Speaking of Terrence Malick at a Cannes press conference for The Tree of Life (the elusive director was a no-show), Brad Pitt said, “He’s like a guy with a butterfly net waiting for the truth to go by.” That’s very evocative, but during his latest film, To the Wonder, I wondered if that butterfly net should be used on Malick. The problem isn’t that he lopped off much of the dialogue—and the narrative line—in the editing room. That’s how Malick “finds” his films these days, by sifting through and layering images, creating leitmotifs, penning voice-overs that express the characters’ inner thoughts. The problem is that what he kept—brooding; gamboling; repeated shots of a Parisian woman named Marina (Olga Kurylenko) greeting the sky as a supplicant, arms extended, the camera trailing her slender form; questions to and about God or Christ or a nameless higher power (“What is this love that loves us, that comes from nowhere … from all around?”)—has no context other than Malick’s other films. That might make him a doctrinaire auteurist’s darling, but for the rest of us To the Wonder feels like generalized woo-woo—and self-parody.
At the core of the film is the love (if love it doth be) of Marina and a man identified as “Neil,” played by Ben Affleck. They don’t meet cute, they meet wondrous. Marina thinks there’s evidence of God in their union, with its potential for salvation for her and her young daughter, Tatiana (Tatiana Chiline). “Love makes us one,” she says in voice-over, in French. “Un, deux … moi et toi, toi et moi …” They travel a long, lonely road to a seaside castle with a magnificent cathedral (“We climbed the steps, to the wonder …”) and then walk on the beach, their bare feet sinking into the wet sand (squish, squish). Marina gives the camera (representing Neil) a come-hither look and half-dances, arms in the air, toward the sunset (or sunrise—what cinematographers call the “magic hour”). When Marina and Tatiana move with Neil to America, we hear once more the same Wagnerian stirrings as in The Tree of Life and The New World. It is Morning in America—in the Garden, i.e., Oklahoma, a land Marina calls “so calm, honest, rich …” while wandering among long-horned cattle and men with ten-gallon hats. Then civilization has to go and poison everything.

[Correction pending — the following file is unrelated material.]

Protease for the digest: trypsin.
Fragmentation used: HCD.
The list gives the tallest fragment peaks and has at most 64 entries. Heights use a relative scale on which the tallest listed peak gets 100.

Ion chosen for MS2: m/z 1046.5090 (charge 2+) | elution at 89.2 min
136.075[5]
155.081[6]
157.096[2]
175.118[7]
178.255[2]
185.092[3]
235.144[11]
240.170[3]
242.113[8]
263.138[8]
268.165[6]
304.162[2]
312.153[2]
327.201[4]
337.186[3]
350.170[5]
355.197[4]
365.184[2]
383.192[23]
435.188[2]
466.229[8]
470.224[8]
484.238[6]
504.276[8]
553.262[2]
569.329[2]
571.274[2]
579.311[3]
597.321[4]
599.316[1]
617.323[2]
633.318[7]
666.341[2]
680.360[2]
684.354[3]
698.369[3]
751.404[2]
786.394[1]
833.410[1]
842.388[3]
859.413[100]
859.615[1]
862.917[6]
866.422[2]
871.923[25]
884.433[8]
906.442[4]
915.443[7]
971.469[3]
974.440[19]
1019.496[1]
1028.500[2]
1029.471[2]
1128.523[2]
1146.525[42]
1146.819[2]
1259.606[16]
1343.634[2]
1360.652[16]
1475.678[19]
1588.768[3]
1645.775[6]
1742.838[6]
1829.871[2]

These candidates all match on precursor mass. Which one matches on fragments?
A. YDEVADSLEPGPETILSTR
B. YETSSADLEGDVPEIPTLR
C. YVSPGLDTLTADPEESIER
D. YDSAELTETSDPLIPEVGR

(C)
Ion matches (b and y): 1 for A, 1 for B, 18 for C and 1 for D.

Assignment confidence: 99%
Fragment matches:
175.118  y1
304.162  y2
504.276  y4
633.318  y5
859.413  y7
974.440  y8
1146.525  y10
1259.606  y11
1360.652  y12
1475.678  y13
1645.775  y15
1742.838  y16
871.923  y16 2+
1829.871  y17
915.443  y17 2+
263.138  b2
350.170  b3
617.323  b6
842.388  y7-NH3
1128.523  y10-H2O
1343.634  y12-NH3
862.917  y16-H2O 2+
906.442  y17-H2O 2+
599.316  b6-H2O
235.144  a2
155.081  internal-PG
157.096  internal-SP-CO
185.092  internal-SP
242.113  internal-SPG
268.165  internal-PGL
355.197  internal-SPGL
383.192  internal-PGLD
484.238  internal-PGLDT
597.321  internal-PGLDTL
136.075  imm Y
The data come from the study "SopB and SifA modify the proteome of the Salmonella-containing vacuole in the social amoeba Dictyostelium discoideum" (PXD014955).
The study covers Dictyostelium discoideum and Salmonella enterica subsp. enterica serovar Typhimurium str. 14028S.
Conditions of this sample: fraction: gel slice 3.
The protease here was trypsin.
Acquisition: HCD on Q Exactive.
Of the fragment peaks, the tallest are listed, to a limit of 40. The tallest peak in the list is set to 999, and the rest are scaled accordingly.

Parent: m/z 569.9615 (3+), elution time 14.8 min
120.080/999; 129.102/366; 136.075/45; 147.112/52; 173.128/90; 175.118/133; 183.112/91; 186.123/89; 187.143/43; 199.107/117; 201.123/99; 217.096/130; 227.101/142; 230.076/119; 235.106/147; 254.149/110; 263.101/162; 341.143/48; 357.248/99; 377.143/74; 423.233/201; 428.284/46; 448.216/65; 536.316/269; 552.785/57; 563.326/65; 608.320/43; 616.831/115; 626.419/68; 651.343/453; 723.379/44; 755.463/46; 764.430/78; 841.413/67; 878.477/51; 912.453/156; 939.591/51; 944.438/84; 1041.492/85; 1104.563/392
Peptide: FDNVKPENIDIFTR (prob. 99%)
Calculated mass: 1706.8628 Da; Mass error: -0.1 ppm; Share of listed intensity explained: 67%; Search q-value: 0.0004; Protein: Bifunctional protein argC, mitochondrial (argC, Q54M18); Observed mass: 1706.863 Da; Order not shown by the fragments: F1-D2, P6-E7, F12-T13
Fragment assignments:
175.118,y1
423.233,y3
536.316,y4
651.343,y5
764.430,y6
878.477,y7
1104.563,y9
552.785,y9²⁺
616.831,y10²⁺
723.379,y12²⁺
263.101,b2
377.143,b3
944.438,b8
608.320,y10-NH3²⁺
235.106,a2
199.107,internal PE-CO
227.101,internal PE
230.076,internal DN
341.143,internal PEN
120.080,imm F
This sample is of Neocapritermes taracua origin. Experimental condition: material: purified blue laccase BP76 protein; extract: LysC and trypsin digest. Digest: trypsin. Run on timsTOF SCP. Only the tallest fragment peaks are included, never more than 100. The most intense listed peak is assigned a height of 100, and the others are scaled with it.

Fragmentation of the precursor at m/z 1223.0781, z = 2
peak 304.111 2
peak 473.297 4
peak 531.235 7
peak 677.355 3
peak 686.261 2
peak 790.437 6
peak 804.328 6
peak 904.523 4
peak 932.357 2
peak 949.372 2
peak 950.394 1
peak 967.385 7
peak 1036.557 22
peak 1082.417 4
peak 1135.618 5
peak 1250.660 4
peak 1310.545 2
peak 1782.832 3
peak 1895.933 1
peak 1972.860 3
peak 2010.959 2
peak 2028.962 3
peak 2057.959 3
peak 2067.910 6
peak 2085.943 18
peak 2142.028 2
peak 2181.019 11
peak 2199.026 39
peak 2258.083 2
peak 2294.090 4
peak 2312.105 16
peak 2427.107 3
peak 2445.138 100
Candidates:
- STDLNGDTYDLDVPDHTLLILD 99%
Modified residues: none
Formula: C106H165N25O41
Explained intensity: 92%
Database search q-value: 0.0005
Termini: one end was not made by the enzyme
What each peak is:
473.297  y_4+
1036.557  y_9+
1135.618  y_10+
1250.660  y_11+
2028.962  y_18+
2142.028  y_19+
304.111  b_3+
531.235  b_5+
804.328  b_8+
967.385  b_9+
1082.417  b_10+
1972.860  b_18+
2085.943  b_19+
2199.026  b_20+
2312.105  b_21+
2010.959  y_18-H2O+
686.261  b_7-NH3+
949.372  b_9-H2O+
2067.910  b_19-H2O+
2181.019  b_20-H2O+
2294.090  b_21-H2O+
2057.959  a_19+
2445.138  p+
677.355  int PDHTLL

In this case, the poison is literal—chromium and lead in the soil. Nothing comes of this except symbolism, but Neil does poke around taking measurements, listening to locals played by nonactors. Malick mixes his beautiful stars in with people who are—how can I say this delicately?—odd-looking, and, in some cases, very, very old (and thereby nearer to God?). The central relationship, meanwhile, becomes almost as corroded as the environment. Neil won’t pop the question. Marina, a devout Catholic, consults Father Quintana (Javier Bardem) about whether her divorce will invalidate a marriage to Neil in the eyes of the Lord. But Father Quintana isn’t all there. He has his own issues. He visits the poor but feels little. “Everywhere you’re present and still I can’t see you … You’re within me … Why don’t I hold on to what I’ve found? … My heart is hard.” Sounds like he could use a good exorcism, but it’s not that kind of movie.